The California Consumer Privacy Act ("CCPA") was enacted in early 2018 as a political compromise to stave off a poorly drafted, and plaintiff’s friendly ballot initiative. Although the CCPA is scheduled to go into force in early 2020, there is a great deal of confusion regarding the requirements of the CCPA, including the degree to which it aligns with other privacy regulations such as the European General Data Protection Regulation (“GDPR”).
To help address that confusion, BCLP published the California Consumer Privacy Act Practical Guide, and is publishing a multi-part series that discusses the questions most frequently asked by clients concerning the CCPA.
The CCPA was put together quickly (in approximately one week) as a political compromise to address a proposed privacy ballot initiative that contained a number of problematic provisions. (You can find a timeline that illustrates the history and development of the CCPA in BCLP’s Practical Guide to the CCPA). Given its hasty drafting there are a number of areas in which the act intentionally, or unintentionally, is ambiguous. One of those areas involves cookies.
The CCPA defines “personal information” to include (among other things) a “unique identifier.”1 The phrase “unique identifier” is, in turn, defined as follows:
“Unique identifier” or “Unique personal identifier” means a persistent identifier that can be used to recognize a consumer, a family, or a device that is linked to a consumer or family, over time and across different services, including, but not limited to, a device identifier; an Internet Protocol address; cookies, beacons, pixel tags, mobile ad identifiers, or similar technology; customer number, unique pseudonym, or user alias; telephone numbers, or other forms of persistent or probabilistic identifiers that can be used to identify a particular consumer or device. For purposes of this subdivision, “family” means a custodial parent or guardian and any minor children over which the parent or guardian has custody.2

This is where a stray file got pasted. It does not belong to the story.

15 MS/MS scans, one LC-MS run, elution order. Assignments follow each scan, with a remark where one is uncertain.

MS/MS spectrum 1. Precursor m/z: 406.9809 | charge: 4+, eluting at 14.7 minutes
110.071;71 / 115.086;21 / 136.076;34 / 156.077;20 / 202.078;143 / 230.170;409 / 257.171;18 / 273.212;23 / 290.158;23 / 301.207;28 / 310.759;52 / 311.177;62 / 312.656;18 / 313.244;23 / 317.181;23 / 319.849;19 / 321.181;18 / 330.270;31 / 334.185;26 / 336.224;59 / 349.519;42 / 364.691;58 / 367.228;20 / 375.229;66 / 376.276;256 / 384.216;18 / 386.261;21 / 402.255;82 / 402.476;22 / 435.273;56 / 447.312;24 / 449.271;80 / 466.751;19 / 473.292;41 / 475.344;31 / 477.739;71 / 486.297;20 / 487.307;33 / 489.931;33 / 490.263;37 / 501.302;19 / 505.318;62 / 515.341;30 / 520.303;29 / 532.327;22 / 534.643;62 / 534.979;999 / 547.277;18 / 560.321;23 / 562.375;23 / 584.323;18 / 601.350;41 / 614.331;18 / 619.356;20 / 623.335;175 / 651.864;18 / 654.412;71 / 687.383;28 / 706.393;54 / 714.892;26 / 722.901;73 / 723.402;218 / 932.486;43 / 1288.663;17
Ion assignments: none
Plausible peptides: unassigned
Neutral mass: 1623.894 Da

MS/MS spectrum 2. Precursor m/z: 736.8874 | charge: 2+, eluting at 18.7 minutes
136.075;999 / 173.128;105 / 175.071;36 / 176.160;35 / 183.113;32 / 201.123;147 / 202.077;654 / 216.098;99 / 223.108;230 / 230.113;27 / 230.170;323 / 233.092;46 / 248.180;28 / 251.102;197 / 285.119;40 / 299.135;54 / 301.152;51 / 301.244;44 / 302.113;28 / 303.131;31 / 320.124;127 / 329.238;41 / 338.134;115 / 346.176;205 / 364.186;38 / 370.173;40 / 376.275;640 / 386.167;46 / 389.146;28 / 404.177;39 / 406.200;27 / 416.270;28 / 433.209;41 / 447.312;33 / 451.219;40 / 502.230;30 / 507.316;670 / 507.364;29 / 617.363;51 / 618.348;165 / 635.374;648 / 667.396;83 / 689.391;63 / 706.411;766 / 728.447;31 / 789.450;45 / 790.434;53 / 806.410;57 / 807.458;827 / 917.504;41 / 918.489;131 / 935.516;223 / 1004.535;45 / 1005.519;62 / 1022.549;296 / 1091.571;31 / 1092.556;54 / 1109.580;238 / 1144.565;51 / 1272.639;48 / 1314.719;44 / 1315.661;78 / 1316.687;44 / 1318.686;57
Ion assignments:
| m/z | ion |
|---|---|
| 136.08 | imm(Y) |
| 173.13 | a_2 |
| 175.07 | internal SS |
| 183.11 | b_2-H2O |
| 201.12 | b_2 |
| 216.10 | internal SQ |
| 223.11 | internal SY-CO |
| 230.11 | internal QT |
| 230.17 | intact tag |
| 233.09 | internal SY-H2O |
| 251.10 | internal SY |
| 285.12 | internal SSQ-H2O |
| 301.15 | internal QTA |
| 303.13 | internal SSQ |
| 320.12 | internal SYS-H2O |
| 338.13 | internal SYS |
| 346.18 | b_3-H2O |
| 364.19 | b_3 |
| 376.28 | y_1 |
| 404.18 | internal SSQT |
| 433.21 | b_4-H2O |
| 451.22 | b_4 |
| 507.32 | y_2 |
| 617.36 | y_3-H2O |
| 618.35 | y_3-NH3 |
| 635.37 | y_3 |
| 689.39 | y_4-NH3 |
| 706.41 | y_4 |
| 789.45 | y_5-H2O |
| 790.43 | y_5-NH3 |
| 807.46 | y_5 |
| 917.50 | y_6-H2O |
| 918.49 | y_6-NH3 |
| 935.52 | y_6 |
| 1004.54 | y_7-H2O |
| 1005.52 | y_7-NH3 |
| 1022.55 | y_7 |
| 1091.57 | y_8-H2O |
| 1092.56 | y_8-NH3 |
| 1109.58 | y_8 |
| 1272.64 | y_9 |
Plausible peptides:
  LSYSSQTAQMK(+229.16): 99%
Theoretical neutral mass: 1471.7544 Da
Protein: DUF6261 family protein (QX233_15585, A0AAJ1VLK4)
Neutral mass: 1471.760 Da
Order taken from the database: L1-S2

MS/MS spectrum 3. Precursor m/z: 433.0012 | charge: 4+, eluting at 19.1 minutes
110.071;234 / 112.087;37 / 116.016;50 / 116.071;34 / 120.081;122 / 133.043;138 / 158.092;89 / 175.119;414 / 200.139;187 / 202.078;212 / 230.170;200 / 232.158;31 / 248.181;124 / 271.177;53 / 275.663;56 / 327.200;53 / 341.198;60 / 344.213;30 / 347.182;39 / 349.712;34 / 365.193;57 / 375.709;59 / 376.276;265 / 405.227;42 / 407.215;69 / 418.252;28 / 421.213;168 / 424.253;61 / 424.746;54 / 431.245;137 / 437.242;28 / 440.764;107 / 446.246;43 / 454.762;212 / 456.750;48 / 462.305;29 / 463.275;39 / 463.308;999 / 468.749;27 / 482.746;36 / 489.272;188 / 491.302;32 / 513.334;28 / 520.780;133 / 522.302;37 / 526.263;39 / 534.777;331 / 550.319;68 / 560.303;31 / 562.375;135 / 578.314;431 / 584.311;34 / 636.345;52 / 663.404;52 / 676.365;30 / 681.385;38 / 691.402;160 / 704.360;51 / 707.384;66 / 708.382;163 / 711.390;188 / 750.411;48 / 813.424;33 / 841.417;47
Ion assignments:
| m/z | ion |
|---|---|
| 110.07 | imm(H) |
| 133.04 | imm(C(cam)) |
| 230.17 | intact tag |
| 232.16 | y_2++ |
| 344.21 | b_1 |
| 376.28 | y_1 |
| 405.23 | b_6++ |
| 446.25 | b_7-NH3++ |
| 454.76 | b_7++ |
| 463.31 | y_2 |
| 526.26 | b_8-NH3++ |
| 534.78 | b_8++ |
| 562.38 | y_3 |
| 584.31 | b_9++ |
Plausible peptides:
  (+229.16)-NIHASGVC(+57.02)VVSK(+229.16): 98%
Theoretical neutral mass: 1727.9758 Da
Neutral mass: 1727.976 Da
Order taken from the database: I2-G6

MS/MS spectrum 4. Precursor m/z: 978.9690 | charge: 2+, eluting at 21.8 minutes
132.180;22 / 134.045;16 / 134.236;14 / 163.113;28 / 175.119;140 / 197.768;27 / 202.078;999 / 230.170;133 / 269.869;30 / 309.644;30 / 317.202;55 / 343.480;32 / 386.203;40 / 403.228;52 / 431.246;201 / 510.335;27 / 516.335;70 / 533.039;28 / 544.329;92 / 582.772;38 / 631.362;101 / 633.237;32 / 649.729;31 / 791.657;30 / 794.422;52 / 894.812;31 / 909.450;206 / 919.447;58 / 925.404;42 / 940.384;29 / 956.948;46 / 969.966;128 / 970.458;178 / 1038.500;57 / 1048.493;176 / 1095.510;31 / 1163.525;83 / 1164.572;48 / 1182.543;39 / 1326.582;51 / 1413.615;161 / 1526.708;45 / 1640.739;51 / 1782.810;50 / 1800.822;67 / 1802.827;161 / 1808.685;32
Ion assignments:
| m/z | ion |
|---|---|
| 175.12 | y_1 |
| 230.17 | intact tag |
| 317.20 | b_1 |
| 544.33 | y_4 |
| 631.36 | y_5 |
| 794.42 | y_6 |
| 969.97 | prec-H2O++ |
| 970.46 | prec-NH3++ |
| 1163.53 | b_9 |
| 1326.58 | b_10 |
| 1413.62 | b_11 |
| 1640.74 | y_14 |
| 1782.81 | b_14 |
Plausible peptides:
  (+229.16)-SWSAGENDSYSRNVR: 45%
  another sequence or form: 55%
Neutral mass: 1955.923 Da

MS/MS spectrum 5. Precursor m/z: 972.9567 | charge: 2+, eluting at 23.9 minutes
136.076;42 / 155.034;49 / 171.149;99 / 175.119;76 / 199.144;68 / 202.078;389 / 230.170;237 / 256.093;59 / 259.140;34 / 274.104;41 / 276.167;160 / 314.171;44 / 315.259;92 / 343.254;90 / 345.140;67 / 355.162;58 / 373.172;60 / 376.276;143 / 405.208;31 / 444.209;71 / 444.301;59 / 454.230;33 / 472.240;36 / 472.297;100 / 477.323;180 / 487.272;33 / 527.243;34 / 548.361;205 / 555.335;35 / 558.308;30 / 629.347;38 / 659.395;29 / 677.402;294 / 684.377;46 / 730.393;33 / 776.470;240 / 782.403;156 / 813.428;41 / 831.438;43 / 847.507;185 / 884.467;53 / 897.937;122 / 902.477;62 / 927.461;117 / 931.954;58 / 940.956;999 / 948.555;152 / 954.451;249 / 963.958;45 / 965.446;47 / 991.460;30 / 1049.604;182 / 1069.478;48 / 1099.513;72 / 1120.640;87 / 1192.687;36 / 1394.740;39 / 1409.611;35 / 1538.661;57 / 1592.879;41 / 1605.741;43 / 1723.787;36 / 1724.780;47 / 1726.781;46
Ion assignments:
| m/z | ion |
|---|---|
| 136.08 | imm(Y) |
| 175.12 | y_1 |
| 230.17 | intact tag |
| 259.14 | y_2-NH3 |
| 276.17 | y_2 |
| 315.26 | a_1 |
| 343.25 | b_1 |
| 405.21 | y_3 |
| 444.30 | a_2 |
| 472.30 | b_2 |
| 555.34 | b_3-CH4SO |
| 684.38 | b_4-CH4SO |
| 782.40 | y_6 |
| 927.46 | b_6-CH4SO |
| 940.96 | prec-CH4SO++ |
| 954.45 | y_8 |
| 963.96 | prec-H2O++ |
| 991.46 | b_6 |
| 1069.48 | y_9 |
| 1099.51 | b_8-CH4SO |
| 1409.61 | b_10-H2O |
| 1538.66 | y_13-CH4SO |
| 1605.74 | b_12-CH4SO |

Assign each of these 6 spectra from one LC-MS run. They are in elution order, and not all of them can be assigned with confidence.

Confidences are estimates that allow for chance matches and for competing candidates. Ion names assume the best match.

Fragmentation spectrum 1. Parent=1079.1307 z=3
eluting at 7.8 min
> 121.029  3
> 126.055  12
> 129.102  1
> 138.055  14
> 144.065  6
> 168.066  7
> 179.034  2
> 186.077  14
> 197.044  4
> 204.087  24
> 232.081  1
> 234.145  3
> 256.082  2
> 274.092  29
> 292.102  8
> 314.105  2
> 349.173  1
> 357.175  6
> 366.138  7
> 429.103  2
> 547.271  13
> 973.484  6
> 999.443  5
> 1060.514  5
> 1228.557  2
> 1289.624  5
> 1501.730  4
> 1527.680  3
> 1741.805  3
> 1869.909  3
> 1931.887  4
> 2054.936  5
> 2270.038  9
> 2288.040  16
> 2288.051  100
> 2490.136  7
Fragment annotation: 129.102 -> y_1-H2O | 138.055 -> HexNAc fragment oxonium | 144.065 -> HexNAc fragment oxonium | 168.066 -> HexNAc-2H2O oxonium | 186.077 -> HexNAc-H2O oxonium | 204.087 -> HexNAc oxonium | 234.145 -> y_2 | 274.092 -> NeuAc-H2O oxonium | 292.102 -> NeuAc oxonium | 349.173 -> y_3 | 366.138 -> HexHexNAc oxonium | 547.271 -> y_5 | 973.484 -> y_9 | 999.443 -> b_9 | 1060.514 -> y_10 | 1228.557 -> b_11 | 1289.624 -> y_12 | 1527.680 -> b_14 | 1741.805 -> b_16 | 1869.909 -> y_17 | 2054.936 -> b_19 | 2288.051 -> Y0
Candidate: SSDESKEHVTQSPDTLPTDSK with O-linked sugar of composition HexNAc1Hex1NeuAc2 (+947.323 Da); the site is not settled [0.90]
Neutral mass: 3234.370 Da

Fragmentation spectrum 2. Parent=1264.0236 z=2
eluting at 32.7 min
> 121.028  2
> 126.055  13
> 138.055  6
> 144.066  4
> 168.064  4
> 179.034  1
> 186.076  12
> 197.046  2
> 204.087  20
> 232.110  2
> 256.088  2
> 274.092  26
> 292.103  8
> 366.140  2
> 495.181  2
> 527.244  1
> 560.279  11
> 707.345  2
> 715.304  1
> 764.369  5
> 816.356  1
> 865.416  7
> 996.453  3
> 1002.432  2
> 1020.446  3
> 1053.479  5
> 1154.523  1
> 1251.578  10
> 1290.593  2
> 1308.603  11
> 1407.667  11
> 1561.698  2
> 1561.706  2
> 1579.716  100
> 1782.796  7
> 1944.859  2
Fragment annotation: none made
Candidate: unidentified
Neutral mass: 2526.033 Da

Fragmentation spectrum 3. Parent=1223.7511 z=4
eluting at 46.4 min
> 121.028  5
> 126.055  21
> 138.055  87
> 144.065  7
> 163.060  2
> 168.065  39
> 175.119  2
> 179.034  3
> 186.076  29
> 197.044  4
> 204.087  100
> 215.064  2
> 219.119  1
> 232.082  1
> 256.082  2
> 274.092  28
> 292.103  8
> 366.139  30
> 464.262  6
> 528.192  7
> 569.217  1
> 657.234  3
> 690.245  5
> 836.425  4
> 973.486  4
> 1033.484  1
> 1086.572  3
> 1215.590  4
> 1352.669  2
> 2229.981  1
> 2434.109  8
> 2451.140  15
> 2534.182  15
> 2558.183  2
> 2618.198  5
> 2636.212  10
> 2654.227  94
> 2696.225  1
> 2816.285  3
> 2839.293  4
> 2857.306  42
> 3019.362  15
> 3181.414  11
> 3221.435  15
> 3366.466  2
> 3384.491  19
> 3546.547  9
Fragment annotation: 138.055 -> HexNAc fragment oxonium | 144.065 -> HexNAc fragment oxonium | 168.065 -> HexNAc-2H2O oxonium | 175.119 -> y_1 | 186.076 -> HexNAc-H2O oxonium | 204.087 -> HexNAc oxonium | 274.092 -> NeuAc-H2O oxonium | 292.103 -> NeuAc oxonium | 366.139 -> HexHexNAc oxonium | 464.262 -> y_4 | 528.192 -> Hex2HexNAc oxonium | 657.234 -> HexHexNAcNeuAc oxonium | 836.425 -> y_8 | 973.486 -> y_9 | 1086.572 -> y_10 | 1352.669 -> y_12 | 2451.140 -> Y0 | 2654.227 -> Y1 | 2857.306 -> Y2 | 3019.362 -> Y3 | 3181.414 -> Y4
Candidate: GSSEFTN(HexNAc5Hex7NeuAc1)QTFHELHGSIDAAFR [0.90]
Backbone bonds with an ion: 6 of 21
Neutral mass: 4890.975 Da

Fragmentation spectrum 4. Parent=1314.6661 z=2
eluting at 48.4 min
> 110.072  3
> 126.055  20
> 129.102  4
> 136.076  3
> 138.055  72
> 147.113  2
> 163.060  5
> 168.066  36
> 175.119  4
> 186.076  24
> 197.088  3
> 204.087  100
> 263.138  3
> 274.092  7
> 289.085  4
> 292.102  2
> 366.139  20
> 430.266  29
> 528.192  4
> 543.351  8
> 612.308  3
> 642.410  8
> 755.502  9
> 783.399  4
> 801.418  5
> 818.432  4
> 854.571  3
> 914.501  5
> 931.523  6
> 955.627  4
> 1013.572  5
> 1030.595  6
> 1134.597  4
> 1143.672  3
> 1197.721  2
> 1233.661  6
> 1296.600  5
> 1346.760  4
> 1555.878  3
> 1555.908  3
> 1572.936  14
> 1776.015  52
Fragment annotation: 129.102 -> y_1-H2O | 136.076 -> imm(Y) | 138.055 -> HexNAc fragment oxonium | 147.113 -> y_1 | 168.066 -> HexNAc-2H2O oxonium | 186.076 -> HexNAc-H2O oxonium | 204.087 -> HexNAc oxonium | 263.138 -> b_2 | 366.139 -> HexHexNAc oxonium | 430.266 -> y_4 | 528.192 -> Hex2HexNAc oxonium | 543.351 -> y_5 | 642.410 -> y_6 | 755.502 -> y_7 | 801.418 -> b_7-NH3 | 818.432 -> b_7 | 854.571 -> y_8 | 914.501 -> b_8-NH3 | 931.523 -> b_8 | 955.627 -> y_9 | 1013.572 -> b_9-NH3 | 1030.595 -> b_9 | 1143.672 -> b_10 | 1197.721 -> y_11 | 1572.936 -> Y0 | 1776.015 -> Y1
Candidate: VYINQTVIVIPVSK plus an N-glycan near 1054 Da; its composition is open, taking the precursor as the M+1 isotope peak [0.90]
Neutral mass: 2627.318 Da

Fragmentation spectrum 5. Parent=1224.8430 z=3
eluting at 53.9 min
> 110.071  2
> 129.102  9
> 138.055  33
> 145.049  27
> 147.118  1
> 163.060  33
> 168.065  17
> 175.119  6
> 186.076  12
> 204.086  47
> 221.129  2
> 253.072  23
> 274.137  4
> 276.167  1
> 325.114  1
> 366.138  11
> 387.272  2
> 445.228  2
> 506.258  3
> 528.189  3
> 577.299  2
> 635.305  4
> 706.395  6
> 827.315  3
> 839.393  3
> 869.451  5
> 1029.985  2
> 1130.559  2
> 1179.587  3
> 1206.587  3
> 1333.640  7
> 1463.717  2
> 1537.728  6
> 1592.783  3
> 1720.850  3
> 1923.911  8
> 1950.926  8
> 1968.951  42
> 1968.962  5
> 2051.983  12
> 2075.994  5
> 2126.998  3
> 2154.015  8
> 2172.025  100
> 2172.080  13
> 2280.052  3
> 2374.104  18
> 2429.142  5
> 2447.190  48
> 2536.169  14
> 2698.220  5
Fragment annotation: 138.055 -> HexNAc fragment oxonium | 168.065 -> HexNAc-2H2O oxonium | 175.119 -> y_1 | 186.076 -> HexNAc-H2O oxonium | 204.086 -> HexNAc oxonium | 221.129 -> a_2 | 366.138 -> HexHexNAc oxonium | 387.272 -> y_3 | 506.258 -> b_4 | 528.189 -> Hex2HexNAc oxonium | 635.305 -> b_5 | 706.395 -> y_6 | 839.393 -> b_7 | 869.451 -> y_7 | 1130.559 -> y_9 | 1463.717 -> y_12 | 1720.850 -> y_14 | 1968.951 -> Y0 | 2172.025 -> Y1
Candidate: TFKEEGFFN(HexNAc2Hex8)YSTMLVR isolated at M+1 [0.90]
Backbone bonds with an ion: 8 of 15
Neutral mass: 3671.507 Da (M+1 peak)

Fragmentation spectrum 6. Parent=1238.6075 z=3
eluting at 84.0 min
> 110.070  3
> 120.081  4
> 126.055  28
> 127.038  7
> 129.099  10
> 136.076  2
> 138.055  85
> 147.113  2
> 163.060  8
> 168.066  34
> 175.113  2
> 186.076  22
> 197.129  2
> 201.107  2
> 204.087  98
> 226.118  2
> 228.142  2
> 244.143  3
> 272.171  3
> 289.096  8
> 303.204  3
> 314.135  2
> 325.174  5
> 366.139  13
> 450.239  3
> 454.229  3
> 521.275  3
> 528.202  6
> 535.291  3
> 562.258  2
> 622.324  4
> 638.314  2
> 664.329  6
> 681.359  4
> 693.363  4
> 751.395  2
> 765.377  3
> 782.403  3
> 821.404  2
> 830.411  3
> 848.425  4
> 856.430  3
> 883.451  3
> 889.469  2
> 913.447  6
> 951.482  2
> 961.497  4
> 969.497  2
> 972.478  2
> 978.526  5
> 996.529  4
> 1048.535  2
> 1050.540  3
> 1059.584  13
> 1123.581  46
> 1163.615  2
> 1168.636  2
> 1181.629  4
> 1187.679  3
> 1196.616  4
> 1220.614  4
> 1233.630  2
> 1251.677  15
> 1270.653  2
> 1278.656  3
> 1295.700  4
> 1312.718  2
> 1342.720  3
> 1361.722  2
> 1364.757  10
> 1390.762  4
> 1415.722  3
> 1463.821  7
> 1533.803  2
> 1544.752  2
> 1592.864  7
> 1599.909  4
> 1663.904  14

The first part of the above definition refers only to identifiers that can recognize a device “over time and across different services.” This would not include session cookies which are designed to contain information only during a single online session (i.e., not over any significant length of time) and typically on a single website or domain (i.e., not across services). The second part of the definition, however, refers to cookies, and does so in a manner in which it is not clear whether cookies are included as a stand-alone category of “unique identifiers” or as an example of a type of identifier that may be able to recognize a device “over time and across different services.” The first interpretation would mean that first-party session cookies are “personal information” governed by the CCPA; the second interpretation would mean that first-party session cookies are typically not “personal information” governed by the CCPA. The net result is that there is ambiguity as to whether the CCPA governs first-party session cookies at all.
1. CCPA, Section 1798.140(o)(1).
2. CCPA, Section 1798.140(x).
3. CCPA, Section 1798.130(a)(5)(B).